Harriet is embarrassed by the idea of the play, sure it’s an endeavour that will fail, hoping it will, despite the fervour with which everyone invited to participate has responded.
Now she was beginning to realise she might be wrong. Contrary to her belief, people were not only willing to to join in, they were grateful at being included. Each seemed simply to have been waiting the opportunity to make a stage appearance.
Dropped as one of the players, Harriet is upstaged by Sophie, a woman whose affection for Guy and history that precedes her, adds to the tension of their marriage.
The Great Fortune is Life
As the novel ends, they take a look inside the window outside the German Bureau, where a map is updated daily and what they see leaves us wondering what will happen next, as Europe itself is a bed of tension and danger, depending on where one’s loyalties lie.
When they reached the window, they saw the dot of Paris hidden by a swastika that squatted like a spider, black on the heart of the country.
They stood staring at it for a while. Soberly, Guy asked: ‘What do you think will happen here? What are our chances?
We’ll get away because we must. The great fortune is life. We must preserve it.’
It is a unique novel in its close observation of the response to pending war of a small community of English people thrown together by circumstance, viewing the approaching war from inside a part of Europe that is less well traversed in English literature, given less attention at the time of writing and being rediscovered again now.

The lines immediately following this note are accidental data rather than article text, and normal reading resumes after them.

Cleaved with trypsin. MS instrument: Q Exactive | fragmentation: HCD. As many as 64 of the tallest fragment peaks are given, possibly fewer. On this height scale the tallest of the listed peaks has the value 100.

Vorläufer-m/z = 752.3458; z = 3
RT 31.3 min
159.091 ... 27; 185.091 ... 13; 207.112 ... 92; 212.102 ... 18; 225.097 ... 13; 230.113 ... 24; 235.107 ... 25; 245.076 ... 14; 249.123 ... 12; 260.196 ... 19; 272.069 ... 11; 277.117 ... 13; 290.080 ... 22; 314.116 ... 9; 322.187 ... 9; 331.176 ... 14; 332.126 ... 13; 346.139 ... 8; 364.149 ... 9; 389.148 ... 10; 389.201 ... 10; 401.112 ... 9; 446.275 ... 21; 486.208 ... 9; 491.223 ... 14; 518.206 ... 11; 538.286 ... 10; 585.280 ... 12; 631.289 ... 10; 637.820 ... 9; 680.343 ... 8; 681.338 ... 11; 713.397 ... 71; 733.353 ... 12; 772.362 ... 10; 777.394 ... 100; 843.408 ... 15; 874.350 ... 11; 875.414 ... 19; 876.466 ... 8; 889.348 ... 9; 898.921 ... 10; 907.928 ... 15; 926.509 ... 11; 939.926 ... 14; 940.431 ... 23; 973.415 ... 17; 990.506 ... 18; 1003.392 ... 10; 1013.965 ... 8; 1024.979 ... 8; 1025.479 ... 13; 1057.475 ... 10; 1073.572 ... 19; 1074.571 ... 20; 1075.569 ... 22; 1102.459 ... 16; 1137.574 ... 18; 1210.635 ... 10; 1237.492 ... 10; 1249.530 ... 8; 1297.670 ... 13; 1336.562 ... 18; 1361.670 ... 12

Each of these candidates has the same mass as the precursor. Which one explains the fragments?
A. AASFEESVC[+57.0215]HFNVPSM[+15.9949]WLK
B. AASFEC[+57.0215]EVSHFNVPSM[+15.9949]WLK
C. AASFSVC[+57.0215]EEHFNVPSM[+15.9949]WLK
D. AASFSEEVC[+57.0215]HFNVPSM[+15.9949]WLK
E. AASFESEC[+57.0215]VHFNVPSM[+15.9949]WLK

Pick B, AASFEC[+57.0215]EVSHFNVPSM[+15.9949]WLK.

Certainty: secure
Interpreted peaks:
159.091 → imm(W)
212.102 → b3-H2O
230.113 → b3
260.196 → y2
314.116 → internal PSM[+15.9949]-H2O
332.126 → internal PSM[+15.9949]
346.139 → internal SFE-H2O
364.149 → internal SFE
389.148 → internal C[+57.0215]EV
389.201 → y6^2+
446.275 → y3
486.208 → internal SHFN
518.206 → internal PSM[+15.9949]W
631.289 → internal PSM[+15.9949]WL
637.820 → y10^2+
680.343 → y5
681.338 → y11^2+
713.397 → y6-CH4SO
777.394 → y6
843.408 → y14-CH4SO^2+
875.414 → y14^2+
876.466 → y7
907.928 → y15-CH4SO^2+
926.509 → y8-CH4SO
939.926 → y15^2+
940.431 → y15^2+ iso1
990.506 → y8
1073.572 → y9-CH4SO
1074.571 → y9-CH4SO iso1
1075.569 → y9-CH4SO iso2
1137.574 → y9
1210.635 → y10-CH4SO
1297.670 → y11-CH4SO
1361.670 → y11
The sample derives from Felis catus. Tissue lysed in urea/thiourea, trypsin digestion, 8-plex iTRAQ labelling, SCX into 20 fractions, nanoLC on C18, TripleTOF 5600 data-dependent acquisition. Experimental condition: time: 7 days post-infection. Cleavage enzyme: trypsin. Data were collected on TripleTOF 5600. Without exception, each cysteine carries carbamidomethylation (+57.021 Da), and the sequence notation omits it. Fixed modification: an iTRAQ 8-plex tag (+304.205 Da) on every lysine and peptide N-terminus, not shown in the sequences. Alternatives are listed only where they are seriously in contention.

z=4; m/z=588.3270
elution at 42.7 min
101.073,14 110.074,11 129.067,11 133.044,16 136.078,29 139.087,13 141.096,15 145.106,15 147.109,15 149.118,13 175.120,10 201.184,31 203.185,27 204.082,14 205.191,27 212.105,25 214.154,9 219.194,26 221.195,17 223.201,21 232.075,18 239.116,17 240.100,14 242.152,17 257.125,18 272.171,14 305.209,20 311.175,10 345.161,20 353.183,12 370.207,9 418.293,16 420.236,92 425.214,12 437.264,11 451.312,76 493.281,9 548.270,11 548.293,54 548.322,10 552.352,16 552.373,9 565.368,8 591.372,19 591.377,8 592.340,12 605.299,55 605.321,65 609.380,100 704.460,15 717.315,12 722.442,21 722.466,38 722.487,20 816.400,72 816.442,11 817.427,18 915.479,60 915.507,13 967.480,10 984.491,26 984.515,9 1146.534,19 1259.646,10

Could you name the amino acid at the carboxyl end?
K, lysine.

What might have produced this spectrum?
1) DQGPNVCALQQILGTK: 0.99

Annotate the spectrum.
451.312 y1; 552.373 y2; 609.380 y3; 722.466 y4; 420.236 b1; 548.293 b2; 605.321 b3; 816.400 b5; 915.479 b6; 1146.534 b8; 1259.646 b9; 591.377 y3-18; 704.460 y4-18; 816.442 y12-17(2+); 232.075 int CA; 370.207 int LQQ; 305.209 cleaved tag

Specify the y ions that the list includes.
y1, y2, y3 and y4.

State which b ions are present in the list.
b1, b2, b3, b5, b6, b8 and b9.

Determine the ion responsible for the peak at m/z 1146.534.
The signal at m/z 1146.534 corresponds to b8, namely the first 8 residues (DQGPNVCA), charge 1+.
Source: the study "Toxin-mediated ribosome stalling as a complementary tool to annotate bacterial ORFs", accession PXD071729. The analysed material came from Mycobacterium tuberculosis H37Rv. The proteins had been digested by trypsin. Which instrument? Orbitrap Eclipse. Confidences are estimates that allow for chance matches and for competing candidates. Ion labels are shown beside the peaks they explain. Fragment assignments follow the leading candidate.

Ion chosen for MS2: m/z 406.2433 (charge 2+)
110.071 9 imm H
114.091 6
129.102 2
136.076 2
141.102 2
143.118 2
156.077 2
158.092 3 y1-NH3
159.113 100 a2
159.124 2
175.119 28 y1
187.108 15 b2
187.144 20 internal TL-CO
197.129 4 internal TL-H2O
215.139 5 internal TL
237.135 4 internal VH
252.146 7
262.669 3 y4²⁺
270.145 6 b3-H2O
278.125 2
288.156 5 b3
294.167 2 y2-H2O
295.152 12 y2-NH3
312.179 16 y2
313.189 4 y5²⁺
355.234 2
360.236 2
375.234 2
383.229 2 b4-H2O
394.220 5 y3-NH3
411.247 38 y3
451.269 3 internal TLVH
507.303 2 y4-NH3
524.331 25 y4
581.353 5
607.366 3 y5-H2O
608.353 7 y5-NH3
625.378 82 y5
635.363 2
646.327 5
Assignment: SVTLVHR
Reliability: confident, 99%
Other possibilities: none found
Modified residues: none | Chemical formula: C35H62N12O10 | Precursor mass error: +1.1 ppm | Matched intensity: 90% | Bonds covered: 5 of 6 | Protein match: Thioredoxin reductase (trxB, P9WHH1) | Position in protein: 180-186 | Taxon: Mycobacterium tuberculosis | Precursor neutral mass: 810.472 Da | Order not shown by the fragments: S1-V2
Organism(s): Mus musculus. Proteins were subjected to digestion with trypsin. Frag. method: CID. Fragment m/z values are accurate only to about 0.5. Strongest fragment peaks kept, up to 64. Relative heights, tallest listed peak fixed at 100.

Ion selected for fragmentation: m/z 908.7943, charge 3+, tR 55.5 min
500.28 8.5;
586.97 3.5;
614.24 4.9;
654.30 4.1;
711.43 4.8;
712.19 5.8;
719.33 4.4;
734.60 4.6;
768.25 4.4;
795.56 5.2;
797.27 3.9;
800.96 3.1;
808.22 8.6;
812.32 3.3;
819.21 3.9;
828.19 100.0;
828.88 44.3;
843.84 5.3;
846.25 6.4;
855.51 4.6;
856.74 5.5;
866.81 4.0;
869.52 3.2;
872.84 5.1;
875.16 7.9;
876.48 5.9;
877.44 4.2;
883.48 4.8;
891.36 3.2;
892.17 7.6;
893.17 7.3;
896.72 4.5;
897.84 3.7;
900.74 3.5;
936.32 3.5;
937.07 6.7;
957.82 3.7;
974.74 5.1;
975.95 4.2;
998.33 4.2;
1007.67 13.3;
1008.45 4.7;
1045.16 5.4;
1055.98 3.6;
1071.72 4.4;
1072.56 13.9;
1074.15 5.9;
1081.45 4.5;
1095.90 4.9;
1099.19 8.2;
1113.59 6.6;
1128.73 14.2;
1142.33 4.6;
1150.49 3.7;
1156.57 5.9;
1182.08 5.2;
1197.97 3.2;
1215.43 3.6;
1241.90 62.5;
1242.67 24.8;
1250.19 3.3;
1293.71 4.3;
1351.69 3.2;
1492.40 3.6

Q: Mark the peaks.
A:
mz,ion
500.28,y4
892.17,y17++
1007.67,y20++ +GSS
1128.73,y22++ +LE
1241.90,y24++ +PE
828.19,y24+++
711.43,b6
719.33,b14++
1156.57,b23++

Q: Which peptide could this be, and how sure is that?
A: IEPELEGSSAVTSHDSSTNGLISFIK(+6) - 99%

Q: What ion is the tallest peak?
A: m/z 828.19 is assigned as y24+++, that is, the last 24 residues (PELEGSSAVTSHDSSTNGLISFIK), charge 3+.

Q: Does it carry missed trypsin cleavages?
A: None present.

Olivia Manning, OBE (1908-1980)
Manning met her husband when he was on leave for a month in July 1939 from his first British Council post in Romania. They married in August and nine days later he was ordered back to Bucharest, so the couple left London as war was looking likely to commence. During the war, they lived in Romania, Greece, Egypt and Palestine.
She returned to England in 1945. She wrote novels, short stories, sketches, screenplays, nonfiction books, essays and reviews. She was made a Commander of the Order of the British Empire in 1976, and died four years later.
The Great Fortune was first published in 1960.
N.B. This book was a review copy ebook, kindly provided by the publisher via Netgalley.